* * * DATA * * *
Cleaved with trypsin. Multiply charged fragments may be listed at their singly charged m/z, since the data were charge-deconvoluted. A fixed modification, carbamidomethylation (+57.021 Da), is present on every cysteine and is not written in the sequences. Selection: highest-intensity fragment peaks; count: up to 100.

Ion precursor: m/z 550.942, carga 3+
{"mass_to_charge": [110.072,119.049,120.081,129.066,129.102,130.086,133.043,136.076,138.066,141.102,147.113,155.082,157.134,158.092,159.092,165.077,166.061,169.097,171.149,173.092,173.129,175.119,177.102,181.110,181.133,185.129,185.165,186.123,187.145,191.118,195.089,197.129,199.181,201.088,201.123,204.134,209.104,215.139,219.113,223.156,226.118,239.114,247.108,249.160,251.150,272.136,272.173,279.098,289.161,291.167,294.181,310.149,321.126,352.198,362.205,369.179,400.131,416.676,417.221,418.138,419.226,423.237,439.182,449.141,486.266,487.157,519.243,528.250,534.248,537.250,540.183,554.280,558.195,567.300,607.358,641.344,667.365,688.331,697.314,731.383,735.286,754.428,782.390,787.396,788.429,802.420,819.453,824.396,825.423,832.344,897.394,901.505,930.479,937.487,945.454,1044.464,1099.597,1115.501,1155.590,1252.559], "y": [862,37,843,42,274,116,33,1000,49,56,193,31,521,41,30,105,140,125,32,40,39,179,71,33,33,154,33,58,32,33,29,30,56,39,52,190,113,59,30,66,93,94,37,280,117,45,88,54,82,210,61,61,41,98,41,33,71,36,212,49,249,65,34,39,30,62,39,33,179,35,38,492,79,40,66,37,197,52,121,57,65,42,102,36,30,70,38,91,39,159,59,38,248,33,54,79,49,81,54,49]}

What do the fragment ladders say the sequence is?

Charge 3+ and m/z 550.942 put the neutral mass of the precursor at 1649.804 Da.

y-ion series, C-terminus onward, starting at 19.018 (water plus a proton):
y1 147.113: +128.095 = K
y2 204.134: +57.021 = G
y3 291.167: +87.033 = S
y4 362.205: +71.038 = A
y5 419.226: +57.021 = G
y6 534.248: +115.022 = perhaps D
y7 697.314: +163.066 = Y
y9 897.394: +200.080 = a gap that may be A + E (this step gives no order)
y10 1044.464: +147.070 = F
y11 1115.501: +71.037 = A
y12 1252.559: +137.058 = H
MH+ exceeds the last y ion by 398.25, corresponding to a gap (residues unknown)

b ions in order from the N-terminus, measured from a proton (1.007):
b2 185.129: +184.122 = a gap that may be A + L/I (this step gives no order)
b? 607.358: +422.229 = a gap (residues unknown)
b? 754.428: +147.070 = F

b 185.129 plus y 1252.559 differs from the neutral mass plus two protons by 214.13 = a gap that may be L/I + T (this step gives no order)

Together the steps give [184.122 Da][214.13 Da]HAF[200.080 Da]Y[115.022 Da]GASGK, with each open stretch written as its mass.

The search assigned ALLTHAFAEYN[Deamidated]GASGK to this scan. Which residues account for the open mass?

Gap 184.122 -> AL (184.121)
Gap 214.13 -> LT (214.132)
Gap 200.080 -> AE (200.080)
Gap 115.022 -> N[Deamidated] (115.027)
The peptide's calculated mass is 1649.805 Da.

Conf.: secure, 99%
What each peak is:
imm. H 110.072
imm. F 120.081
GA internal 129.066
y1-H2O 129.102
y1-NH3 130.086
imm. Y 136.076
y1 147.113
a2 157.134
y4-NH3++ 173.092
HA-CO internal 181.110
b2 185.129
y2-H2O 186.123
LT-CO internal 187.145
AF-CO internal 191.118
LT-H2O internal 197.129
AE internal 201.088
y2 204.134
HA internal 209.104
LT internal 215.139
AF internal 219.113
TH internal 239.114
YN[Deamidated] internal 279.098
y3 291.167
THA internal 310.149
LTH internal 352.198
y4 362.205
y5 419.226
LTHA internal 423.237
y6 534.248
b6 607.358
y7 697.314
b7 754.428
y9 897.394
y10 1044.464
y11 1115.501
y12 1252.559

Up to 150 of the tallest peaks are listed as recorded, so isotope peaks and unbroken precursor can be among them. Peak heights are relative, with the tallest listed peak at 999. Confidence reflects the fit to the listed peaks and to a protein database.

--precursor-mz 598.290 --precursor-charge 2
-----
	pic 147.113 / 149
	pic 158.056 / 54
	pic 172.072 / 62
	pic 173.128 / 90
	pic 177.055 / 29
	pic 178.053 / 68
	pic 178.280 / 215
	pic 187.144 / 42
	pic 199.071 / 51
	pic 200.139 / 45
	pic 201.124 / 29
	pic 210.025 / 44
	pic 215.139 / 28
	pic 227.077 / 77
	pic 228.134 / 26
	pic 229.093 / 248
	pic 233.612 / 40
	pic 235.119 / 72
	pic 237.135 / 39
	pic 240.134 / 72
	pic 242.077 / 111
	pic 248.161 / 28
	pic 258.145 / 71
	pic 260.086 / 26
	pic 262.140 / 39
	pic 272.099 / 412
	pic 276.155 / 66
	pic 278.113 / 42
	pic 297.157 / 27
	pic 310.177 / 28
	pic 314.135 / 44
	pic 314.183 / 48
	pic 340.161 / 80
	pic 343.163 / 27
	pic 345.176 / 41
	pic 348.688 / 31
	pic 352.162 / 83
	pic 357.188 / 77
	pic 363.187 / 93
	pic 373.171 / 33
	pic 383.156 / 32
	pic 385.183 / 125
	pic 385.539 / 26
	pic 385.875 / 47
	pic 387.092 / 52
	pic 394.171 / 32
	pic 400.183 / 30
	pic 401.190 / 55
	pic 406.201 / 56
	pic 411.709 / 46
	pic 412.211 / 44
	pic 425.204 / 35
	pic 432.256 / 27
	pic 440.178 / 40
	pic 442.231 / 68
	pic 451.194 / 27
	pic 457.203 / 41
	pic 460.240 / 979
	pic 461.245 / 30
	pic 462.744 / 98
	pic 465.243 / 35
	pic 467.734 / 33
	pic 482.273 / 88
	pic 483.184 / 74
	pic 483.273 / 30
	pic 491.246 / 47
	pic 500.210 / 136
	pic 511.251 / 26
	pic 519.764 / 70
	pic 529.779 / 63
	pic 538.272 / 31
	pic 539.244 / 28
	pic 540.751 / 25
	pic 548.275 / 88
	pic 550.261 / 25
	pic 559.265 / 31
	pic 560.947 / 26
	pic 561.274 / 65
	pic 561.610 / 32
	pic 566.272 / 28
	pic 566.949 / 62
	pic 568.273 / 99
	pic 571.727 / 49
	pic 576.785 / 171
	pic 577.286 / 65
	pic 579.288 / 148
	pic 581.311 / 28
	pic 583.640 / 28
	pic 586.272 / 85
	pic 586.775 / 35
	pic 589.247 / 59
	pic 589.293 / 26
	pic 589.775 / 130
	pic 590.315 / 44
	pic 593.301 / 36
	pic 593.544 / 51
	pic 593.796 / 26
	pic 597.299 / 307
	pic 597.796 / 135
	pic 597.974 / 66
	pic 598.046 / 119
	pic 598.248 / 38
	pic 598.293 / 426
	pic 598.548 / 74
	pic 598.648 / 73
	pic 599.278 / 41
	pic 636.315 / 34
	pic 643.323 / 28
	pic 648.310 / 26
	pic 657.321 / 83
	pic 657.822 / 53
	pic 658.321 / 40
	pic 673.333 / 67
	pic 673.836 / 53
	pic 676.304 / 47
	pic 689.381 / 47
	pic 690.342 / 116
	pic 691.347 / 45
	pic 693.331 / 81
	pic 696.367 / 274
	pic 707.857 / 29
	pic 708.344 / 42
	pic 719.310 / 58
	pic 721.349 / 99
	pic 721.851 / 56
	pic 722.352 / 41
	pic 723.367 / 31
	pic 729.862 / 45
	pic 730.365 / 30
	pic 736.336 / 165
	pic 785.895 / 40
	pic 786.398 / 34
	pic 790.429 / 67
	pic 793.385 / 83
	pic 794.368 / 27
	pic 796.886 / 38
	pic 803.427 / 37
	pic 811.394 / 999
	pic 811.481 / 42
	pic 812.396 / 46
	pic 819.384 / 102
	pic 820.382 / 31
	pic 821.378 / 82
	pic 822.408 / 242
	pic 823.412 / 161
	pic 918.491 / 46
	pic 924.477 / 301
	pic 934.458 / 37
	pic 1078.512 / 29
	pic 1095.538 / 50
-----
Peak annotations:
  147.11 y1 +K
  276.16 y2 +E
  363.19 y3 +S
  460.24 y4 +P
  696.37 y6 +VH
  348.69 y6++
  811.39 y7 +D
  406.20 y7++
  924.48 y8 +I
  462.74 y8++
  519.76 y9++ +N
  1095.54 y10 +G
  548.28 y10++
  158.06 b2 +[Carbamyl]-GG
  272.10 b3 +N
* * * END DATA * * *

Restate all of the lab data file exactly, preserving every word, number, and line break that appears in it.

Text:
Cleaved with trypsin. Multiply charged fragments may be listed at their singly charged m/z, since the data were charge-deconvoluted. A fixed modification, carbamidomethylation (+57.021 Da), is present on every cysteine and is not written in the sequences. Selection: highest-intensity fragment peaks; count: up to 100.

Ion precursor: m/z 550.942, carga 3+
{"mass_to_charge": [110.072,119.049,120.081,129.066,129.102,130.086,133.043,136.076,138.066,141.102,147.113,155.082,157.134,158.092,159.092,165.077,166.061,169.097,171.149,173.092,173.129,175.119,177.102,181.110,181.133,185.129,185.165,186.123,187.145,191.118,195.089,197.129,199.181,201.088,201.123,204.134,209.104,215.139,219.113,223.156,226.118,239.114,247.108,249.160,251.150,272.136,272.173,279.098,289.161,291.167,294.181,310.149,321.126,352.198,362.205,369.179,400.131,416.676,417.221,418.138,419.226,423.237,439.182,449.141,486.266,487.157,519.243,528.250,534.248,537.250,540.183,554.280,558.195,567.300,607.358,641.344,667.365,688.331,697.314,731.383,735.286,754.428,782.390,787.396,788.429,802.420,819.453,824.396,825.423,832.344,897.394,901.505,930.479,937.487,945.454,1044.464,1099.597,1115.501,1155.590,1252.559], "y": [862,37,843,42,274,116,33,1000,49,56,193,31,521,41,30,105,140,125,32,40,39,179,71,33,33,154,33,58,32,33,29,30,56,39,52,190,113,59,30,66,93,94,37,280,117,45,88,54,82,210,61,61,41,98,41,33,71,36,212,49,249,65,34,39,30,62,39,33,179,35,38,492,79,40,66,37,197,52,121,57,65,42,102,36,30,70,38,91,39,159,59,38,248,33,54,79,49,81,54,49]}

What do the fragment ladders say the sequence is?

Charge 3+ and m/z 550.942 put the neutral mass of the precursor at 1649.804 Da.

y-ion series, C-terminus onward, starting at 19.018 (water plus a proton):
y1 147.113: +128.095 = K
y2 204.134: +57.021 = G
y3 291.167: +87.033 = S
y4 362.205: +71.038 = A
y5 419.226: +57.021 = G
y6 534.248: +115.022 = perhaps D
y7 697.314: +163.066 = Y
y9 897.394: +200.080 = a gap that may be A + E (this step gives no order)
y10 1044.464: +147.070 = F
y11 1115.501: +71.037 = A
y12 1252.559: +137.058 = H
MH+ exceeds the last y ion by 398.25, corresponding to a gap (residues unknown)

b ions in order from the N-terminus, measured from a proton (1.007):
b2 185.129: +184.122 = a gap that may be A + L/I (this step gives no order)
b? 607.358: +422.229 = a gap (residues unknown)
b? 754.428: +147.070 = F

b 185.129 plus y 1252.559 differs from the neutral mass plus two protons by 214.13 = a gap that may be L/I + T (this step gives no order)

Together the steps give [184.122 Da][214.13 Da]HAF[200.080 Da]Y[115.022 Da]GASGK, with each open stretch written as its mass.

The search assigned ALLTHAFAEYN[Deamidated]GASGK to this scan. Which residues account for the open mass?

Gap 184.122 -> AL (184.121)
Gap 214.13 -> LT (214.132)
Gap 200.080 -> AE (200.080)
Gap 115.022 -> N[Deamidated] (115.027)
The peptide's calculated mass is 1649.805 Da.

Conf.: secure, 99%
What each peak is:
imm. H 110.072
imm. F 120.081
GA internal 129.066
y1-H2O 129.102
y1-NH3 130.086
imm. Y 136.076
y1 147.113
a2 157.134
y4-NH3++ 173.092
HA-CO internal 181.110
b2 185.129
y2-H2O 186.123
LT-CO internal 187.145
AF-CO internal 191.118
LT-H2O internal 197.129
AE internal 201.088
y2 204.134
HA internal 209.104
LT internal 215.139
AF internal 219.113
TH internal 239.114
YN[Deamidated] internal 279.098
y3 291.167
THA internal 310.149
LTH internal 352.198
y4 362.205
y5 419.226
LTHA internal 423.237
y6 534.248
b6 607.358
y7 697.314
b7 754.428
y9 897.394
y10 1044.464
y11 1115.501
y12 1252.559

Up to 150 of the tallest peaks are listed as recorded, so isotope peaks and unbroken precursor can be among them. Peak heights are relative, with the tallest listed peak at 999. Confidence reflects the fit to the listed peaks and to a protein database.

--precursor-mz 598.290 --precursor-charge 2
-----
	pic 147.113 / 149
	pic 158.056 / 54
	pic 172.072 / 62
	pic 173.128 / 90
	pic 177.055 / 29
	pic 178.053 / 68
	pic 178.280 / 215
	pic 187.144 / 42
	pic 199.071 / 51
	pic 200.139 / 45
	pic 201.124 / 29
	pic 210.025 / 44
	pic 215.139 / 28
	pic 227.077 / 77
	pic 228.134 / 26
	pic 229.093 / 248
	pic 233.612 / 40
	pic 235.119 / 72
	pic 237.135 / 39
	pic 240.134 / 72
	pic 242.077 / 111
	pic 248.161 / 28
	pic 258.145 / 71
	pic 260.086 / 26
	pic 262.140 / 39
	pic 272.099 / 412
	pic 276.155 / 66
	pic 278.113 / 42
	pic 297.157 / 27
	pic 310.177 / 28
	pic 314.135 / 44
	pic 314.183 / 48
	pic 340.161 / 80
	pic 343.163 / 27
	pic 345.176 / 41
	pic 348.688 / 31
	pic 352.162 / 83
	pic 357.188 / 77
	pic 363.187 / 93
	pic 373.171 / 33
	pic 383.156 / 32
	pic 385.183 / 125
	pic 385.539 / 26
	pic 385.875 / 47
	pic 387.092 / 52
	pic 394.171 / 32
	pic 400.183 / 30
	pic 401.190 / 55
	pic 406.201 / 56
	pic 411.709 / 46
	pic 412.211 / 44
	pic 425.204 / 35
	pic 432.256 / 27
	pic 440.178 / 40
	pic 442.231 / 68
	pic 451.194 / 27
	pic 457.203 / 41
	pic 460.240 / 979
	pic 461.245 / 30
	pic 462.744 / 98
	pic 465.243 / 35
	pic 467.734 / 33
	pic 482.273 / 88
	pic 483.184 / 74
	pic 483.273 / 30
	pic 491.246 / 47
	pic 500.210 / 136
	pic 511.251 / 26
	pic 519.764 / 70
	pic 529.779 / 63
	pic 538.272 / 31
	pic 539.244 / 28
	pic 540.751 / 25
	pic 548.275 / 88
	pic 550.261 / 25
	pic 559.265 / 31
	pic 560.947 / 26
	pic 561.274 / 65
	pic 561.610 / 32
	pic 566.272 / 28
	pic 566.949 / 62
	pic 568.273 / 99
	pic 571.727 / 49
	pic 576.785 / 171
	pic 577.286 / 65
	pic 579.288 / 148
	pic 581.311 / 28
	pic 583.640 / 28
	pic 586.272 / 85
	pic 586.775 / 35
	pic 589.247 / 59
	pic 589.293 / 26
	pic 589.775 / 130
	pic 590.315 / 44
	pic 593.301 / 36
	pic 593.544 / 51
	pic 593.796 / 26
	pic 597.299 / 307
	pic 597.796 / 135
	pic 597.974 / 66
	pic 598.046 / 119
	pic 598.248 / 38
	pic 598.293 / 426
	pic 598.548 / 74
	pic 598.648 / 73
	pic 599.278 / 41
	pic 636.315 / 34
	pic 643.323 / 28
	pic 648.310 / 26
	pic 657.321 / 83
	pic 657.822 / 53
	pic 658.321 / 40
	pic 673.333 / 67
	pic 673.836 / 53
	pic 676.304 / 47
	pic 689.381 / 47
	pic 690.342 / 116
	pic 691.347 / 45
	pic 693.331 / 81
	pic 696.367 / 274
	pic 707.857 / 29
	pic 708.344 / 42
	pic 719.310 / 58
	pic 721.349 / 99
	pic 721.851 / 56
	pic 722.352 / 41
	pic 723.367 / 31
	pic 729.862 / 45
	pic 730.365 / 30
	pic 736.336 / 165
	pic 785.895 / 40
	pic 786.398 / 34
	pic 790.429 / 67
	pic 793.385 / 83
	pic 794.368 / 27
	pic 796.886 / 38
	pic 803.427 / 37
	pic 811.394 / 999
	pic 811.481 / 42
	pic 812.396 / 46
	pic 819.384 / 102
	pic 820.382 / 31
	pic 821.378 / 82
	pic 822.408 / 242
	pic 823.412 / 161
	pic 918.491 / 46
	pic 924.477 / 301
	pic 934.458 / 37
	pic 1078.512 / 29
	pic 1095.538 / 50
-----
Peak annotations:
  147.11 y1 +K
  276.16 y2 +E
  363.19 y3 +S
  460.24 y4 +P
  696.37 y6 +VH
  348.69 y6++
  811.39 y7 +D
  406.20 y7++
  924.48 y8 +I
  462.74 y8++
  519.76 y9++ +N
  1095.54 y10 +G
  548.28 y10++
  158.06 b2 +[Carbamyl]-GG
  272.10 b3 +N